Winnipeg Free Press - ONLINE EDITION
Posted: 09/18/2013 4:38 PM | Comments: 0
Storm and Spirit: The Eckhardt-Gramatté Collection of German Expressionist Art opens Sept. 28 and is the final exhibition of the Winnipeg Art Gallery’s centennial year.
Most of the 84 works on display were part of a major donation of art from the Eckhardt-Gramatté Foundation and were originally owned by Dr. Ferdinand Eckhardt, WAG director from 1953 to 1974, and his wife, composer and musician Sophie-Carmen Eckhardt-Gramatté.
"Storm and Spirit pays tribute to the heart of the Eckhardt-Gramatté Foundation’s generous gift, its holdings of German and Austrian Expressionist art," says Andrew Kear, curator of historical Canadian art.
German Expressionism was a modern artistic movement borne of rebellious disenchantment with the existing order. It came to designate a wide range of attitudes and artistic practices fostered by individuals and groups working, for the most part, in Dresden, Munich, Vienna, and Berlin before and after the First World War.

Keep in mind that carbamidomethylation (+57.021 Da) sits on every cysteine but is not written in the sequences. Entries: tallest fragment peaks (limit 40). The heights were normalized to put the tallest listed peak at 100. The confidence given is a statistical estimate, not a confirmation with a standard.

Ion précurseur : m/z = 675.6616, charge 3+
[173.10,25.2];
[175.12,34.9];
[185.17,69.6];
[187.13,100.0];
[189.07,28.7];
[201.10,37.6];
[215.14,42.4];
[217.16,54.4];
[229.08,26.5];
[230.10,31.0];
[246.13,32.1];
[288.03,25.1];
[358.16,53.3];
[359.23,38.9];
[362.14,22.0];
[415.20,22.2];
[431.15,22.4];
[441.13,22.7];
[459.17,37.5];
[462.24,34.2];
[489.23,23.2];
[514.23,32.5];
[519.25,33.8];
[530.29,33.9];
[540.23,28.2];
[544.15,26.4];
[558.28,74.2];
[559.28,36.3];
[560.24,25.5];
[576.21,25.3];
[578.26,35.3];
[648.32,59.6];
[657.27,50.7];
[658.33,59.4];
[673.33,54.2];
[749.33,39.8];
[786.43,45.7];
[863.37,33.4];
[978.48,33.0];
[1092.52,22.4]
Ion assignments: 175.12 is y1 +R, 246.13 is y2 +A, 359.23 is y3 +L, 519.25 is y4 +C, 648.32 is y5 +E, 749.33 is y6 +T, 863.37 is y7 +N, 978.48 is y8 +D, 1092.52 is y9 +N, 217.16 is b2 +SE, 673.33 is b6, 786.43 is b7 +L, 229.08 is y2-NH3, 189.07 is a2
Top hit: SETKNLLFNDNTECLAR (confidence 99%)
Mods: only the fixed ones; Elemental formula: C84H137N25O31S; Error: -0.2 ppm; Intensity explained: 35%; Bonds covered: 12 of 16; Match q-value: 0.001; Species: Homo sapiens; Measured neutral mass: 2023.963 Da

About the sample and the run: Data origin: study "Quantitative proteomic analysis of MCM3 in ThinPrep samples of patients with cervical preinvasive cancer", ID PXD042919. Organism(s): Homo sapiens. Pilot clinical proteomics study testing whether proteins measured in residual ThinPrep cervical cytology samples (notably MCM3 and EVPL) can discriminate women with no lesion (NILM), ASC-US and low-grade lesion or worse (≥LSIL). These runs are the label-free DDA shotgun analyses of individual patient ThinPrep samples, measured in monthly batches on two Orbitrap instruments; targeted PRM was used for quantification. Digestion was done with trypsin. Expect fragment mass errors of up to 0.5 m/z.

The exhibition includes works by Walter Gramatté, Erich Heckel, Karl Schmidt-Rotluff, Käthe Kollwitz, Egon Schiele, and Emil Nolde. The scope of the show has been broadened by a selection of graphic works by Max Beckmann, Otto Dix, Wassily Kandinsky, Ernst Ludwig Kirchner and others.
The exhibition opens on Friday, with a public opening at 6:45 p.m., Sept. 28 as part of Nuit Blanche. It continues until Dec. 8. More on the exhibit is available on the WAG's website.
Have you found an error, or know of something we’ve missed in one of our stories? Please use the form below and let us know.
Having problems with the form?Contact Us Directly
The first rule of art appreciation is to talk about art
In praise of older woman
WAG's Inuit Art Centre receives $500-K donation
For cancer survivor Don Dietrich, heaven is a hockey rink in the Rockies
Andy Kindler: something old, something new...
Winnipeg actor Darcy Fehr went back to university at 40 and finds himself onstage in classic play
Outside the gallery, artists need to watch where they're going
Vocalist blooms Mezzo-soprano alters range, takes home Rose Bowl trophy
The human touch: Reva Stone recognized for career of groundbreaking digital art